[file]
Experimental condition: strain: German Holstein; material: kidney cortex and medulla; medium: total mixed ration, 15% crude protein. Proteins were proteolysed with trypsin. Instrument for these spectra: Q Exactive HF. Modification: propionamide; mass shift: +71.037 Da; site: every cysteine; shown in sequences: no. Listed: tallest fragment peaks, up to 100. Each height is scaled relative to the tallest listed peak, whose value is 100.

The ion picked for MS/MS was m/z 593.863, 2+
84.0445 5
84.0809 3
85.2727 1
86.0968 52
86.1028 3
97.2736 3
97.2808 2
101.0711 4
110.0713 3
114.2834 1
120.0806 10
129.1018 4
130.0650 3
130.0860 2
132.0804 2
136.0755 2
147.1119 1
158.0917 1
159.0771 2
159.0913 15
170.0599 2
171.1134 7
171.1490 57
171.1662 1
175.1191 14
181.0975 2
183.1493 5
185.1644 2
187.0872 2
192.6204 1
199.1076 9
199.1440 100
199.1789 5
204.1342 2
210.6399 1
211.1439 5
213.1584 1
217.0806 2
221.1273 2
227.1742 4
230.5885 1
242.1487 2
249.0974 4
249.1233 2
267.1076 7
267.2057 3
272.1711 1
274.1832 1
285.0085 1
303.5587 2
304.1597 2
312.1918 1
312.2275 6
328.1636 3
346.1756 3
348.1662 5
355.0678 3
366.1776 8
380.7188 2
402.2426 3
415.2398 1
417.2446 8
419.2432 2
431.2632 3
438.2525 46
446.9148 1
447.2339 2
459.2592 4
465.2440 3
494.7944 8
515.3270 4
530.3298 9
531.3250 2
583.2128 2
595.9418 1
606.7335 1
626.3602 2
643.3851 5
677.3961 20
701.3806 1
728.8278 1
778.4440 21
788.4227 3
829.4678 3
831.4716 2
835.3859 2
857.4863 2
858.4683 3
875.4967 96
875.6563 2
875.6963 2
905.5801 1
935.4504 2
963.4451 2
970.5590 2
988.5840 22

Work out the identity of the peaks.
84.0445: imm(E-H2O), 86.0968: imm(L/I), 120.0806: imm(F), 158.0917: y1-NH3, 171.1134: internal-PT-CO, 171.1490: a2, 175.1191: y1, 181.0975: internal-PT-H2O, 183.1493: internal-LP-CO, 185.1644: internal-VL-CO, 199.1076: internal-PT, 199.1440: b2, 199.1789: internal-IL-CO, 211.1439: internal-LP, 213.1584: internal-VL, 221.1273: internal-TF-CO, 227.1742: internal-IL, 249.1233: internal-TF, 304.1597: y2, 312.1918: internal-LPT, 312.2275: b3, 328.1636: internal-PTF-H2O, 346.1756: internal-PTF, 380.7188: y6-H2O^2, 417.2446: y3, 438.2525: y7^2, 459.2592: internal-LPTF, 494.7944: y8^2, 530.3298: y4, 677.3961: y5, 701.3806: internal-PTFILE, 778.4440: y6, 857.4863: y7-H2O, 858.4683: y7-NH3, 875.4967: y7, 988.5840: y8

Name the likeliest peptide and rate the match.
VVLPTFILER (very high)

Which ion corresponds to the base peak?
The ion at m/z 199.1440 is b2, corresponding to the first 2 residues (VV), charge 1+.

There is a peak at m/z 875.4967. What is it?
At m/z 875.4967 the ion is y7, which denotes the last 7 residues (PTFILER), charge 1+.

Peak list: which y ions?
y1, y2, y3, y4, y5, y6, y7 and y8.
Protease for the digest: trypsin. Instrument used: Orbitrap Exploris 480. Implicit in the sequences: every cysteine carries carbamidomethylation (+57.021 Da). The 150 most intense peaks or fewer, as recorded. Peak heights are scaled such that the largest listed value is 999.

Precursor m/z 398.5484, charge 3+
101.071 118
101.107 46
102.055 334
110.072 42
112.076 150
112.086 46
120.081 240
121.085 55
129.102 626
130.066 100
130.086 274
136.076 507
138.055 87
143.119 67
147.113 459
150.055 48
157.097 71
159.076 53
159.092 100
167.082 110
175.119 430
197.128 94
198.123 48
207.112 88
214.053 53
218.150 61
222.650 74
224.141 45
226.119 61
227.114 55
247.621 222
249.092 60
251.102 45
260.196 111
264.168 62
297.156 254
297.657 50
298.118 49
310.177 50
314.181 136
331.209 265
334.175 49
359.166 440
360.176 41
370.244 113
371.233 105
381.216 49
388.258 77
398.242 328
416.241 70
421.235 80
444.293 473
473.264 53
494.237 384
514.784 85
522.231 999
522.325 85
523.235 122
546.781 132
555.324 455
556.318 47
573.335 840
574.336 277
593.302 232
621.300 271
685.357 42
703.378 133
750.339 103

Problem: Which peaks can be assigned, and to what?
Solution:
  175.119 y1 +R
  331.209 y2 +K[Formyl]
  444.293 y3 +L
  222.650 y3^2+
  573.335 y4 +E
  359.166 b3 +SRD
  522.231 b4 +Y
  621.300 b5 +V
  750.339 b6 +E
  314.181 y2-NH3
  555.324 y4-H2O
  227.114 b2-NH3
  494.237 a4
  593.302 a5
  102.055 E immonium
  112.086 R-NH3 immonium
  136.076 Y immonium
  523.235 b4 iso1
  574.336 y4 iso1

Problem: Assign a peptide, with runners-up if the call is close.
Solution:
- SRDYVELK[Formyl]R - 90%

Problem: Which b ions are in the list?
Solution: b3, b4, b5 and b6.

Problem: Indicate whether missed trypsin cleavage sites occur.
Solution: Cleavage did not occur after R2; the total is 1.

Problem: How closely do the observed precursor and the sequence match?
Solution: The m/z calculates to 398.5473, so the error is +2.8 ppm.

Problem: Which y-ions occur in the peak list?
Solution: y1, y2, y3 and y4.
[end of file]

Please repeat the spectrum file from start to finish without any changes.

Experimental condition: strain: German Holstein; material: kidney cortex and medulla; medium: total mixed ration, 15% crude protein. Proteins were proteolysed with trypsin. Instrument for these spectra: Q Exactive HF. Modification: propionamide; mass shift: +71.037 Da; site: every cysteine; shown in sequences: no. Listed: tallest fragment peaks, up to 100. Each height is scaled relative to the tallest listed peak, whose value is 100.

The ion picked for MS/MS was m/z 593.863, 2+
84.0445 5
84.0809 3
85.2727 1
86.0968 52
86.1028 3
97.2736 3
97.2808 2
101.0711 4
110.0713 3
114.2834 1
120.0806 10
129.1018 4
130.0650 3
130.0860 2
132.0804 2
136.0755 2
147.1119 1
158.0917 1
159.0771 2
159.0913 15
170.0599 2
171.1134 7
171.1490 57
171.1662 1
175.1191 14
181.0975 2
183.1493 5
185.1644 2
187.0872 2
192.6204 1
199.1076 9
199.1440 100
199.1789 5
204.1342 2
210.6399 1
211.1439 5
213.1584 1
217.0806 2
221.1273 2
227.1742 4
230.5885 1
242.1487 2
249.0974 4
249.1233 2
267.1076 7
267.2057 3
272.1711 1
274.1832 1
285.0085 1
303.5587 2
304.1597 2
312.1918 1
312.2275 6
328.1636 3
346.1756 3
348.1662 5
355.0678 3
366.1776 8
380.7188 2
402.2426 3
415.2398 1
417.2446 8
419.2432 2
431.2632 3
438.2525 46
446.9148 1
447.2339 2
459.2592 4
465.2440 3
494.7944 8
515.3270 4
530.3298 9
531.3250 2
583.2128 2
595.9418 1
606.7335 1
626.3602 2
643.3851 5
677.3961 20
701.3806 1
728.8278 1
778.4440 21
788.4227 3
829.4678 3
831.4716 2
835.3859 2
857.4863 2
858.4683 3
875.4967 96
875.6563 2
875.6963 2
905.5801 1
935.4504 2
963.4451 2
970.5590 2
988.5840 22

Work out the identity of the peaks.
84.0445: imm(E-H2O), 86.0968: imm(L/I), 120.0806: imm(F), 158.0917: y1-NH3, 171.1134: internal-PT-CO, 171.1490: a2, 175.1191: y1, 181.0975: internal-PT-H2O, 183.1493: internal-LP-CO, 185.1644: internal-VL-CO, 199.1076: internal-PT, 199.1440: b2, 199.1789: internal-IL-CO, 211.1439: internal-LP, 213.1584: internal-VL, 221.1273: internal-TF-CO, 227.1742: internal-IL, 249.1233: internal-TF, 304.1597: y2, 312.1918: internal-LPT, 312.2275: b3, 328.1636: internal-PTF-H2O, 346.1756: internal-PTF, 380.7188: y6-H2O^2, 417.2446: y3, 438.2525: y7^2, 459.2592: internal-LPTF, 494.7944: y8^2, 530.3298: y4, 677.3961: y5, 701.3806: internal-PTFILE, 778.4440: y6, 857.4863: y7-H2O, 858.4683: y7-NH3, 875.4967: y7, 988.5840: y8

Name the likeliest peptide and rate the match.
VVLPTFILER (very high)

Which ion corresponds to the base peak?
The ion at m/z 199.1440 is b2, corresponding to the first 2 residues (VV), charge 1+.

There is a peak at m/z 875.4967. What is it?
At m/z 875.4967 the ion is y7, which denotes the last 7 residues (PTFILER), charge 1+.

Peak list: which y ions?
y1, y2, y3, y4, y5, y6, y7 and y8.
Protease for the digest: trypsin. Instrument used: Orbitrap Exploris 480. Implicit in the sequences: every cysteine carries carbamidomethylation (+57.021 Da). The 150 most intense peaks or fewer, as recorded. Peak heights are scaled such that the largest listed value is 999.

Precursor m/z 398.5484, charge 3+
101.071 118
101.107 46
102.055 334
110.072 42
112.076 150
112.086 46
120.081 240
121.085 55
129.102 626
130.066 100
130.086 274
136.076 507
138.055 87
143.119 67
147.113 459
150.055 48
157.097 71
159.076 53
159.092 100
167.082 110
175.119 430
197.128 94
198.123 48
207.112 88
214.053 53
218.150 61
222.650 74
224.141 45
226.119 61
227.114 55
247.621 222
249.092 60
251.102 45
260.196 111
264.168 62
297.156 254
297.657 50
298.118 49
310.177 50
314.181 136
331.209 265
334.175 49
359.166 440
360.176 41
370.244 113
371.233 105
381.216 49
388.258 77
398.242 328
416.241 70
421.235 80
444.293 473
473.264 53
494.237 384
514.784 85
522.231 999
522.325 85
523.235 122
546.781 132
555.324 455
556.318 47
573.335 840
574.336 277
593.302 232
621.300 271
685.357 42
703.378 133
750.339 103

Problem: Which peaks can be assigned, and to what?
Solution:
  175.119 y1 +R
  331.209 y2 +K[Formyl]
  444.293 y3 +L
  222.650 y3^2+
  573.335 y4 +E
  359.166 b3 +SRD
  522.231 b4 +Y
  621.300 b5 +V
  750.339 b6 +E
  314.181 y2-NH3
  555.324 y4-H2O
  227.114 b2-NH3
  494.237 a4
  593.302 a5
  102.055 E immonium
  112.086 R-NH3 immonium
  136.076 Y immonium
  523.235 b4 iso1
  574.336 y4 iso1

Problem: Assign a peptide, with runners-up if the call is close.
Solution:
- SRDYVELK[Formyl]R - 90%

Problem: Which b ions are in the list?
Solution: b3, b4, b5 and b6.

Problem: Indicate whether missed trypsin cleavage sites occur.
Solution: Cleavage did not occur after R2; the total is 1.

Problem: How closely do the observed precursor and the sequence match?
Solution: The m/z calculates to 398.5473, so the error is +2.8 ppm.

Problem: Which y-ions occur in the peak list?
Solution: y1, y2, y3 and y4.